Businesses that are considering a move to virtualization will want to pay close attention to recent developments at VMware, the world's leading platform for virtualized work environments. VMware has recently announced that vSphere 5 will be based on a new model for software licensing. Instead of organizing licensing around the number of CPU cores with memory, the new model envisions licensing as an entitlement of virtual RAM (random access memory) for each CPU in the system. This new model requires businesses to closely consider the allocation they are licensing, since without such considerations, it is possible that the business would not have enough licensing available to be able to launch a new VM when needed.
The good news about the new licensing model is that when using vSphere 5, it will no longer make any difference how many CPU cores the system encompasses. Nor will the level of physical memory built into or attached to a server matter. Instead, licensing new VMs will depend on the amount of virtual RAM entitlement that comes with the version of vSphere 5 purchased.
Businesses looking forward to cutting edge IT solutions must therefore decide how much virtual RAM they would like created in the virtualized environment, since this will help guide them to the right purchasing decision. For each CPU that a company license, vSphere will allow the business a certain level of virtual RAM. The Standard Edition of vSphere 5 provides 24 GB of vRAM per CPU, while the Enterprise Plus Edition of the software provides twice that allocation per CPU. For companies that need a middle ground, the Enterprise Edition comes in at 32 GB of vRAM per CPU licensed.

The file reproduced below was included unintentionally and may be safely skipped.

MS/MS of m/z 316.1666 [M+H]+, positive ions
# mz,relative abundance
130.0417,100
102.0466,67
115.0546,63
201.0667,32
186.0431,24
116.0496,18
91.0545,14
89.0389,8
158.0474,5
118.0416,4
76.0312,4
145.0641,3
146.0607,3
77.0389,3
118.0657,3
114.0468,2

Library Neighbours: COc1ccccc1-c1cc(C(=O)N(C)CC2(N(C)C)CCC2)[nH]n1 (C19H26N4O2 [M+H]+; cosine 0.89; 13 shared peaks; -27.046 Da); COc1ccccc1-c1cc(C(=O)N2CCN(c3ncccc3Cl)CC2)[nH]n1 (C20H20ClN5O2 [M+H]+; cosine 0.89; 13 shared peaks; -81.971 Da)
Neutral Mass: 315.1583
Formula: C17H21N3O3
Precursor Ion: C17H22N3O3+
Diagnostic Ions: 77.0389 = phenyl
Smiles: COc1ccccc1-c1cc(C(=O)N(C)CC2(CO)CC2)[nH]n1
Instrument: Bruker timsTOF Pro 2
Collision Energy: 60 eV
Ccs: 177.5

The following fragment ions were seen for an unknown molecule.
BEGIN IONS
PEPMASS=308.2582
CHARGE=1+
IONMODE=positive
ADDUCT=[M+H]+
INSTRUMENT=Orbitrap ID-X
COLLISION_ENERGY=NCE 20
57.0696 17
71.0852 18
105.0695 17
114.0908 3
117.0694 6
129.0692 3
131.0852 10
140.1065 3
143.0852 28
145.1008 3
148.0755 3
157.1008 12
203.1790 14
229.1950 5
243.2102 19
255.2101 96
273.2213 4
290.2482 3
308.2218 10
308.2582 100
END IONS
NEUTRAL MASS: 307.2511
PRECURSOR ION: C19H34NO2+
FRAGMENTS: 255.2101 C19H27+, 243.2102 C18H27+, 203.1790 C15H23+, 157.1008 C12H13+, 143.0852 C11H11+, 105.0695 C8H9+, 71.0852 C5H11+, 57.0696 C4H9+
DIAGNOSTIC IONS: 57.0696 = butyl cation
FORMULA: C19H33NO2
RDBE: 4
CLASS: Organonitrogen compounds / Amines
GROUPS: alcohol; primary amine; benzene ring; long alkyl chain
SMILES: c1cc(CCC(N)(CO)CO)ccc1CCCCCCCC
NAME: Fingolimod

The total vRAM entitlement a company has purchased for license can be derived by multiplying the number of physical CPUs involved by the per CPU allocation. This total amount of virtual RAM is then created in a sort of centralized pool from which virtual machines can draw. Whenever a new VM is created, the licensing subroutine will verify if the current central vRAM pool contains enough unused vRAM to provision it.
Businesses that find they need more vRAM can purchase more per-CPU licenses or can move all of their licensing to a higher product level of vSphere 5 if they are not yet at the highest level.
The new pricing model is complex enough that the implications of it may not be immediately obvious, particularly to businesses that are new to virtualization technologies. For this reason, such businesses may wish to work closely with an outsourced IT support company such as iCorps in order to learn about the full range of virtualization options available at this time.